The Connectional Table endorsed this change, and under the proposed restructuring legislation, the set-aside bishop would be chair of the General Council for Strategy and Oversight and ex-officio member of the board of the Center for Connectional Mission and Ministry.
At the briefing in January, McClendon served as a panel speaker on Church Restructuring: Other Perspectives. A member of the Connectional Table, McClendon voiced his concerns that bishops would have too much power.
The power dynamic isn t equal no matter how someone does the math, McClendon said.
Proposed changes to the ordination process will eliminate guaranteed appointments, streamline the ordination process and sharpen the focus on making disciples of Jesus Christ for the transformation of the world, said members of the Study of Ministry Commission in their presentation on clergy effectiveness proposals.
Guaranteed appointments were introduced in the 1956 Discipline as a way to protect women who received the rights to become ordained at that GC, said the Rev. Tom Choi, Hawaii District superintendent, California-Pacific Annual Conference. Racism and sexism haven t gone away, but we re in a different place than we were 56 years ago, Choi said.
Worldwide nature of the church
A 20-member Committee to Study the Worldwide Nature of The UMC considered how to forge deeper connections, establish greater local authority and create a more equitable sharing of power and representation. The process included consultation with UMs from around the world.
Central conferences outside the U.S. have the right to adapt the Discipline for their own use, but nobody knows what is adaptable and what isn t, Kansas Area Bishop Scott Jones pointed out. The committee has submitted legislation to solve that problem. The committee is asking for the Connectional Table to lead conversation about a global model for the UMC.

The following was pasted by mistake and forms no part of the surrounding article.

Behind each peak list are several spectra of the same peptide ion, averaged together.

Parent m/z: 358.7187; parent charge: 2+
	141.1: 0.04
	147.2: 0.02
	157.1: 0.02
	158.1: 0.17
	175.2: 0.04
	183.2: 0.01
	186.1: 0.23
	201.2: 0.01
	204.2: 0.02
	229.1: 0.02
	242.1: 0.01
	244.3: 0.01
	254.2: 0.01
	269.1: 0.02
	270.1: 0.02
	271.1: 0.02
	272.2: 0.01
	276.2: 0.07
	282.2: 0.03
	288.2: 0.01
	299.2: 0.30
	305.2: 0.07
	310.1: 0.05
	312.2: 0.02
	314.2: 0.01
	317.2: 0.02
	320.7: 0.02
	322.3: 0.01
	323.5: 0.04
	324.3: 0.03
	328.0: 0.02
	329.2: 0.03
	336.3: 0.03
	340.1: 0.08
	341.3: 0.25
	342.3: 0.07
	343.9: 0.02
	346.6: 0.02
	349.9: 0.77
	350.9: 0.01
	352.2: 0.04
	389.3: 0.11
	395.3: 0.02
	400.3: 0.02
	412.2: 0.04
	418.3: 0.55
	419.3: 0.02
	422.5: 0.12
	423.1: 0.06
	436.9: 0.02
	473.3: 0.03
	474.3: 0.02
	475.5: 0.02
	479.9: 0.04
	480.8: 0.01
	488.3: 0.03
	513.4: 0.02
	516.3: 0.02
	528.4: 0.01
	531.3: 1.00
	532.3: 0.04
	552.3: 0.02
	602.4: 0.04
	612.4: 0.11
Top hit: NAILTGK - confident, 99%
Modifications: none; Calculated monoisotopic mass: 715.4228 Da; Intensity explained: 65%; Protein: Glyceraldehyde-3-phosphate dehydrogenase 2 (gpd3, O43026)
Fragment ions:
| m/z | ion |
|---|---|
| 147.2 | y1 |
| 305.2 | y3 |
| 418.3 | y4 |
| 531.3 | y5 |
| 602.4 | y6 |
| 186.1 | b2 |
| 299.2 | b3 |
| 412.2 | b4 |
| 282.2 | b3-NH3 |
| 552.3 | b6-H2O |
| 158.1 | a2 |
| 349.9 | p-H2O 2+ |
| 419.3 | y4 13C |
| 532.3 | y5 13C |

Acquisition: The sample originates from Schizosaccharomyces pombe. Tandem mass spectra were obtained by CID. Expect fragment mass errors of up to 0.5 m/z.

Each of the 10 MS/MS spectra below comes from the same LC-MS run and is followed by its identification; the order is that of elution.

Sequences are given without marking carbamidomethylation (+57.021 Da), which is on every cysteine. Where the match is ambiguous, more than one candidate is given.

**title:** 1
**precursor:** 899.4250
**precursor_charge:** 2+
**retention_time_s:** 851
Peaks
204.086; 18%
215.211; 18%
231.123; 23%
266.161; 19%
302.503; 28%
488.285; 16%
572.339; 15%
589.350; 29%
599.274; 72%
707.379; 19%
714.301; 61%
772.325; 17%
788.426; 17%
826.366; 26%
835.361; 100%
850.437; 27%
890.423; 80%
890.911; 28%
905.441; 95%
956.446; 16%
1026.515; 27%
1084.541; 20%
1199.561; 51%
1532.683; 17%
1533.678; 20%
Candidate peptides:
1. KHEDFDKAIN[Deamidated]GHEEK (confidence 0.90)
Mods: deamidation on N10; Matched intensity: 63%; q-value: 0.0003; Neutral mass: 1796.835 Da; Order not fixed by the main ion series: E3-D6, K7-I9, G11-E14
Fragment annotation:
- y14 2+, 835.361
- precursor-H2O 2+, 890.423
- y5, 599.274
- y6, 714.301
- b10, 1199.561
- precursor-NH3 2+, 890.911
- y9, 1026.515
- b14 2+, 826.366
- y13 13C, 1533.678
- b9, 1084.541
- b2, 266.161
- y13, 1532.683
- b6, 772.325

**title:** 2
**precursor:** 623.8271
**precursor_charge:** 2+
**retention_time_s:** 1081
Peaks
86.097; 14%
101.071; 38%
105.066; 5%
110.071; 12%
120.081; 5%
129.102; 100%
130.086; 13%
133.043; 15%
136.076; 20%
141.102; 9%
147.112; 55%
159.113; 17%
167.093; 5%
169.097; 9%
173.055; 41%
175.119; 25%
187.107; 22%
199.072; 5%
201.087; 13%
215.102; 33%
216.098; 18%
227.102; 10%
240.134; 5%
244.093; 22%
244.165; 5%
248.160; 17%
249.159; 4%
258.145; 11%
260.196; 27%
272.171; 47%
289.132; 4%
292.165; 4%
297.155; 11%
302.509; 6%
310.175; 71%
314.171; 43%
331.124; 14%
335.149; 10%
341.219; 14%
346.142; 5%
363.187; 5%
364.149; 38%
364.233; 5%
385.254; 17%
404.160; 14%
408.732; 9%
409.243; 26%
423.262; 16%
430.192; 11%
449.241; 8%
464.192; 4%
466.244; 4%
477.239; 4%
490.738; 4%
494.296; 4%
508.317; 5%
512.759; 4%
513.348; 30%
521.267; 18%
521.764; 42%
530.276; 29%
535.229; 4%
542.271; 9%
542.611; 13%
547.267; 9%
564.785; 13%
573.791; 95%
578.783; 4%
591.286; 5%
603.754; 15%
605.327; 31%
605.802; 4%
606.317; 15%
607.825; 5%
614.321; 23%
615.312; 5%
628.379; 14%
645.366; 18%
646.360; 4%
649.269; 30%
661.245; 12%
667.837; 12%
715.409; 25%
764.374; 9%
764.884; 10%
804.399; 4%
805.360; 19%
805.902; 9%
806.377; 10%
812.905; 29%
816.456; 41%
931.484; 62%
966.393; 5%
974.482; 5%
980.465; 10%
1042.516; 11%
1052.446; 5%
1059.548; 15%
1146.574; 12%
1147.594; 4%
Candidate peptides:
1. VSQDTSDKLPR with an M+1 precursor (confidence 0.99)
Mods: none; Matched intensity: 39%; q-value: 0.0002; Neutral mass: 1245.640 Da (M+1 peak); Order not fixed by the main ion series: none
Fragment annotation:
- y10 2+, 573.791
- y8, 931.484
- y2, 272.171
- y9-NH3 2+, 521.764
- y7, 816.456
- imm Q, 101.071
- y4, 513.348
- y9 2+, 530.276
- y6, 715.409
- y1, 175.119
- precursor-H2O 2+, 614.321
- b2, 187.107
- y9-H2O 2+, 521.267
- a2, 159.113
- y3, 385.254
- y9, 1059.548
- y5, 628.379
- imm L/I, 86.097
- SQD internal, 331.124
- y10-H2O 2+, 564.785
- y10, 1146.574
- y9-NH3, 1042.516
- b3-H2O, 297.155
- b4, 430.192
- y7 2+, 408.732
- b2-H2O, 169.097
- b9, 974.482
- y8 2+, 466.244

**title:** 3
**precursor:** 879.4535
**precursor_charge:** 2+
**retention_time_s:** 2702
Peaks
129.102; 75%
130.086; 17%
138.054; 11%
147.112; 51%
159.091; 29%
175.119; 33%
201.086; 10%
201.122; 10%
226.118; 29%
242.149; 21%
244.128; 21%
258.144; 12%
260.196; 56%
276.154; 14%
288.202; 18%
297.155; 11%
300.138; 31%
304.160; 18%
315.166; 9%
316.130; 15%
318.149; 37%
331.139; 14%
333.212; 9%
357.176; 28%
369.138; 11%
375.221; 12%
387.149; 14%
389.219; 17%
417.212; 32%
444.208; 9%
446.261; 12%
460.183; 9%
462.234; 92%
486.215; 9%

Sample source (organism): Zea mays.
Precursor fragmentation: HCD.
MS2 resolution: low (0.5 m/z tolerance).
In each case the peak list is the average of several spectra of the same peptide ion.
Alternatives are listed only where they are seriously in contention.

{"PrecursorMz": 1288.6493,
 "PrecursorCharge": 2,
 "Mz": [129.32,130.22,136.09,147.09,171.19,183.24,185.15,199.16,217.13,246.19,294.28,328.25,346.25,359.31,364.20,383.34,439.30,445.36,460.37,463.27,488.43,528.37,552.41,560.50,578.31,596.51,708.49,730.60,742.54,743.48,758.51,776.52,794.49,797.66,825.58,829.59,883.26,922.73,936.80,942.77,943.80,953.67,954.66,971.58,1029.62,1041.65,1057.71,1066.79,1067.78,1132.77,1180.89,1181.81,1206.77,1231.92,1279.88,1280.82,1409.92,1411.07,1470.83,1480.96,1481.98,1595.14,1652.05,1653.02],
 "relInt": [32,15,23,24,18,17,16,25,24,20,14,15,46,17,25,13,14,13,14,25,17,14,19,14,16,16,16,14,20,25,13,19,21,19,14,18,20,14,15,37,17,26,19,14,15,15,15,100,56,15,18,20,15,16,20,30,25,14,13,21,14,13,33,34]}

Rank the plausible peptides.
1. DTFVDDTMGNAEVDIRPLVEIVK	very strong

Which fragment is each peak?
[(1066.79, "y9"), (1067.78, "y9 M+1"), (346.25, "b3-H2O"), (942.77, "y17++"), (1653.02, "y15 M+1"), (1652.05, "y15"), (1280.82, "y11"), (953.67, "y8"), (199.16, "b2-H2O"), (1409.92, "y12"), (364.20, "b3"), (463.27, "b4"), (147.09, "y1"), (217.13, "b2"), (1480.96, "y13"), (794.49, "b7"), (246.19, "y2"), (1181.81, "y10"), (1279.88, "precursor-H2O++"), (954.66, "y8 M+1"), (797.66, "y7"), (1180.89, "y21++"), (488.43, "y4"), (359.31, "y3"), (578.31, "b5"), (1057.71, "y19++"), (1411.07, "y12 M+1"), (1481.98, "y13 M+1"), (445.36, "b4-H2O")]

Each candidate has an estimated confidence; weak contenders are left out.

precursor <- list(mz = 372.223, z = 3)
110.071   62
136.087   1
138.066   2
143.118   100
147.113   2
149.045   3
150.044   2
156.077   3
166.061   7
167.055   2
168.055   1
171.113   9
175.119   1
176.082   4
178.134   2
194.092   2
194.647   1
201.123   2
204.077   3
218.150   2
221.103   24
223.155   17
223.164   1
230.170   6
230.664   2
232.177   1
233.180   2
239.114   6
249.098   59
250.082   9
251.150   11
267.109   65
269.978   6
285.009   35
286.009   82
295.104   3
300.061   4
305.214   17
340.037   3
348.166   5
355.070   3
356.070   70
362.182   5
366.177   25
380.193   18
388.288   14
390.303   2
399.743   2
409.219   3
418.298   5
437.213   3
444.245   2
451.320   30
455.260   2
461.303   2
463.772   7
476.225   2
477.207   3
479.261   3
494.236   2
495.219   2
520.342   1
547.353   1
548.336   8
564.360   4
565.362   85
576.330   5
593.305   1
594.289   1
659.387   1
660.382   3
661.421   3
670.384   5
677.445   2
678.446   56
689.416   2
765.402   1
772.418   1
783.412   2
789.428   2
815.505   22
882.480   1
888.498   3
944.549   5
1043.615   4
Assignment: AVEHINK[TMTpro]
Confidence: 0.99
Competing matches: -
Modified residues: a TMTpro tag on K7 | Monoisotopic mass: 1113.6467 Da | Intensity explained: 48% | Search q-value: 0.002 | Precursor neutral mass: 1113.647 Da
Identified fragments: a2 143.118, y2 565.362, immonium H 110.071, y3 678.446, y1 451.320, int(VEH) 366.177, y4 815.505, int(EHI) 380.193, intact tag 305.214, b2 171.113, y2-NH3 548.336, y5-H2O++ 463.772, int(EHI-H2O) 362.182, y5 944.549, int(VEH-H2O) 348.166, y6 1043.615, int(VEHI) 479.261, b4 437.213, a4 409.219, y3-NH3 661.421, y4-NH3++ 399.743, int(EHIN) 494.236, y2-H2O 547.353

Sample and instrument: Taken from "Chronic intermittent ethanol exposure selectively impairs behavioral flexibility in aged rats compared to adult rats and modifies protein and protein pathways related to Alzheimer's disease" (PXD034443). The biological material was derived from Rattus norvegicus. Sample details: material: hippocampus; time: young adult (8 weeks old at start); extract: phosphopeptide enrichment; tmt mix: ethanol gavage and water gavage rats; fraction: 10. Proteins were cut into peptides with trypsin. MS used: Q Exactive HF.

Changes to clergy pensions
GC will consider two proposals that would change clergy pensions, shifting more of the risk in retirement preparation from annual conferences to individual clergy. The General Board of Pension and Health Benefits is asking General Conference to choose between two options. The first would combine a defined benefit component with a defined contribution component. The second option would be a defined contribution-only plan.
The proposed changes would not reduce benefits for retired clergy that already are being paid or reduce what active clergy have already earned.
The church s General Council on Finance and Administration will present a proposed church budget for 2013-2016 developed in response to the 2008 global recession. At $603 million, the recommended budget reflects general reductions of 6.6 percent and marks the first time a budget smaller than that for the previous quadrennium will be presented.
The World Service Fund represents 52 percent of the budget, at $311.6 million. Other funds are Ministerial Education ($105.6 million), Episcopal ($90.3 million), General Administration ($8.2 million), Black College ($42.1 million), Africa University ($9.4 million) and Interdenom-inational Cooperation ($8.2 million).
Many other critical pieces of legislation will be presented at General Conference, including what many in the church call challenging issues “ such as gay marriage and gay clergy. As well, an Act of Repentance and Healing for Indigenous Persons will be part of 2012 General Conference on Apr
For more detailed information on General Conference 2012 and legislation, visit gc2012.umc.org. The Advocate will follow General Conference through the event, with post-conference coverage available in the June edition.
Compiled from United Methodist News Service reports.